3. Results

3.1. Strain- and Species-Dependent Morphological Changes in Reaction to Bacterial Culture Supernatants

To investigate the effect of secreted virulence factors on T-cell morphology, human primary T-cells were exposed to sterile culture supernatants of bacterial overnight cultures, and the cellular response was monitored with DHM. Ten hours after the addition of culture supernatants, we observed distinct T-cell shapes, depending on the causative bacteria (Figure 1). In addition to pseudo-colored phase contrast images (Figure 1A), cross-sections through single cells (Figure 1B) are shown to clearly outline the different cell morphologies. S. aureus supernatant elicited the strongest effect with entire lysis of the cells. S. pneumoniae was the only species leading to an increase in cellular phase contrast while cells treated with K. pneumoniae supernatant showed overall decreased phase contrast values. For E. faecalis and E. coli supernatants, we observed similar morphological changes. Small compartments with higher phase contrast formed inside the cells, whereas in non-treated control cells, the phase contrast values were evenly distributed.
Applying timelapse DHM with image acquisition every three minutes, we were able to quantify changes in cell morphology over time. We included two to three different strains for every species to analyze not only species-specific but also strain-specific differences. The overall pattern of morphological changes varied between the different species but not the strains (Figure 2). Both strains of S. pneumoniae, for instance, led to an increase in mean phase contrast and reduction of cell area while the circular shape, quantified by the parameter circularity, was retained. In contrast, supernatant derived from E. coli induced a decrease in the cell area and circularity, whereas the mean phase contrast remained constant. The strongest effects were observed for S. aureus supernatants that led to rapid lysis of the cells. For that reason, the graphs of strain 6850 and USA300 were cut after 2.5 and 3 h, respectively. Even with dilution down to 5% (v/v), S. aureus supernatants induced a strong decrease in T-cell area (Figure S1). S. pneumoniae supernatants caused minor morphological changes at low concentrations, while we did not observe any effect of the remaining species.
Although the response pattern within one species was similar, different strains could be distinguished by the intensity and time course of the morphological changes (Figure 2). The pathogenic E. coli strain IHE3034, for example, led to a stronger decrease in circularity than the commensal strain MG1655. Taken together, all strains used in this study induced specific morphological changes and differed from each other in at least one of the analyzed parameters.

3.2. T-Cell Response to S. aureus MVs Depends on the Strain

In addition to soluble virulence factors, bacteria release MVs during their normal growth that contain a range of biological cargo including nucleic acids, proteins, enzymes and toxins. MVs can stimulate the innate as well as the adaptive immune response, thereby contributing to pathogenesis within the host [46]. We therefore exposed T-cells to bacterial MVs and monitored changes in single-cell area, circularity and mean phase contrast with timelapse DHM. Only MVs derived from S. aureus induced a cellular response (Figure 3). Pseudo-colored phase contrast images clearly show a loss of cell integrity (Figure 3B). This observation is quantified by a decrease in single cell area and circularity score (Figure 3A). In line with the supernatant treatment, the intensity of the cellular response to MVs varied between the different strains. S. aureus strain 6850- and USA300-derived MVs induced the most rapid and strongest effects with lysis of the cells after 3 and 7 h, respectively (Figure 3). In contrast, we did not observe any effects on cell morphology when T-cells were treated with MVs derived from S. pneumoniae, E. faecium, E. faecalis, E. coli or K. pneumoniae (Figure S2).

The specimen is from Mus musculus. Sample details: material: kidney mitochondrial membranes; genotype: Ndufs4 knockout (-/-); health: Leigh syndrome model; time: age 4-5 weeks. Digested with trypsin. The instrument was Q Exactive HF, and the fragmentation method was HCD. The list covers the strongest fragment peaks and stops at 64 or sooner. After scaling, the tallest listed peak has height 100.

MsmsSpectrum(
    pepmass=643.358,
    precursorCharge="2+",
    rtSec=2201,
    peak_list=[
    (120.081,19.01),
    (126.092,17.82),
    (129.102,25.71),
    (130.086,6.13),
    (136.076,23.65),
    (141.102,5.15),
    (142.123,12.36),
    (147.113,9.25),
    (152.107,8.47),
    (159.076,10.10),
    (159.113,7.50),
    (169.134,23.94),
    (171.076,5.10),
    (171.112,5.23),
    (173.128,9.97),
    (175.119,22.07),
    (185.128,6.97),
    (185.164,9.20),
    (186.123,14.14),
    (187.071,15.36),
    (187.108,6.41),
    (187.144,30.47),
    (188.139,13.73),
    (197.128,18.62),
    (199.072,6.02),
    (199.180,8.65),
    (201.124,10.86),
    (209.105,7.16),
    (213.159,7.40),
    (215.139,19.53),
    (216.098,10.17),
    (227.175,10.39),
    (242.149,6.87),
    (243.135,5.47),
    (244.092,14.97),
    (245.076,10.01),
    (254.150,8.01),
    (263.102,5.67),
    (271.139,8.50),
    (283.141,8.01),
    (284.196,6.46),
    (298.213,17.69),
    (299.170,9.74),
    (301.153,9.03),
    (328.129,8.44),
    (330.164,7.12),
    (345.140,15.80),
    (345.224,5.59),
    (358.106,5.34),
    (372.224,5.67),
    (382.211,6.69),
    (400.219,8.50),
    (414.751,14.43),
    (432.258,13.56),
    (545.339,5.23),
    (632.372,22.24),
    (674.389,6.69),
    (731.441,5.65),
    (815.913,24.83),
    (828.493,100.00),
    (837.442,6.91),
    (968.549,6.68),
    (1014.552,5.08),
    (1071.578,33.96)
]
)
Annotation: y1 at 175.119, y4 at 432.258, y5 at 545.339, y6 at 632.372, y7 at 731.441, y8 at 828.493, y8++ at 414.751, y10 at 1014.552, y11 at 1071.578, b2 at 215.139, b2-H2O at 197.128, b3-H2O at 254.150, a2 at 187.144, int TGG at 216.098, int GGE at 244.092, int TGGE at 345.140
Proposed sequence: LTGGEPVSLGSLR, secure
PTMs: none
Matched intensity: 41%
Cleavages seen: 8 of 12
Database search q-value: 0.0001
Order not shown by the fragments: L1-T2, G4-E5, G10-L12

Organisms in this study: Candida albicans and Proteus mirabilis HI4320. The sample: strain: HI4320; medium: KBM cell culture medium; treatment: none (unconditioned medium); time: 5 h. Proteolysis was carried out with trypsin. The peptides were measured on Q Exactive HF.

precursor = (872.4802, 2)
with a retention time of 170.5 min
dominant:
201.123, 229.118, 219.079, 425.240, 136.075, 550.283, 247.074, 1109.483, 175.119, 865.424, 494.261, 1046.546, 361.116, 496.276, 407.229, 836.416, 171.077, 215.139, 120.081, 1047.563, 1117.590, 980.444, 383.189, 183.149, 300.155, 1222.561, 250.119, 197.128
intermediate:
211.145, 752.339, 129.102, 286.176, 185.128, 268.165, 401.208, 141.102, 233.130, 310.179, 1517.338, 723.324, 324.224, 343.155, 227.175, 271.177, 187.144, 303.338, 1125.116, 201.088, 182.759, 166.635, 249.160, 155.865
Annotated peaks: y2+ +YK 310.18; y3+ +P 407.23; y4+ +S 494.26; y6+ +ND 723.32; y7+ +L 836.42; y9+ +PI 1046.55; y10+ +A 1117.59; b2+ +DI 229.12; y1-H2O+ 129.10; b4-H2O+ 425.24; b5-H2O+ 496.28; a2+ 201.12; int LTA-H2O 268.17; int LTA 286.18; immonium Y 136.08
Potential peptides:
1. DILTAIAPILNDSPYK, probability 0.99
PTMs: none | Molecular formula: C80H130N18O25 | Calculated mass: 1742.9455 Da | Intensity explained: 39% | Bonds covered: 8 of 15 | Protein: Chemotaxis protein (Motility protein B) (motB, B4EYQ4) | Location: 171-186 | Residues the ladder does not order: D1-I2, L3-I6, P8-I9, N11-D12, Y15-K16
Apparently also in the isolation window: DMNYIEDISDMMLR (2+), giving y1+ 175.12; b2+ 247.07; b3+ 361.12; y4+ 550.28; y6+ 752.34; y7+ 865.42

3.3. Cellular Changes in Response to Bacterial Stress Are Concentration-Dependent

It was shown that alterations of neutrophil morphology and motility in sepsis patients correlate with disease severity [9]. Thus, we hypothesized that the T-cell response to living bacteria or bacterial virulence factors might also be concentration-dependent. To test this hypothesis, T-cells were treated with different concentrations of sterile culture supernatant (Figure 4A,C) or were infected with increasing MOIs of living S. aureus strain 6850 (Figure 4B). The cellular response to sterile culture supernatant was considerably stronger compared to live bacteria. Even at low supernatant concentrations of 5% (v/v), T-cell area as well as circularity were rapidly reduced, and increasing the concentration enhanced this effect (Figure 4A). After infection with living bacteria, cell area and circularity also decreased but to a lesser extent (Figure 4B). In line with the previous results, these changes were also concentration-dependent, and a higher bacterial load led to a stronger T-cell response.

4. Discussion

DHM is a minimally invasive imaging technique that can give information about the cell number and different morphological parameters including area, thickness, volume or shape [12]. In contrast to other staining-based methods, DHM is time- and cost-saving and overcomes several limitations including phototoxicity or photobleaching. The samples are only exposed to low laser light intensities, allowing for long-term measurements without affecting cell viability. Various diseases are associated with altered cell morphology and motility. Analysis of cellular morphological changes might therefore provide a useful diagnostic tool in the clinical context [10].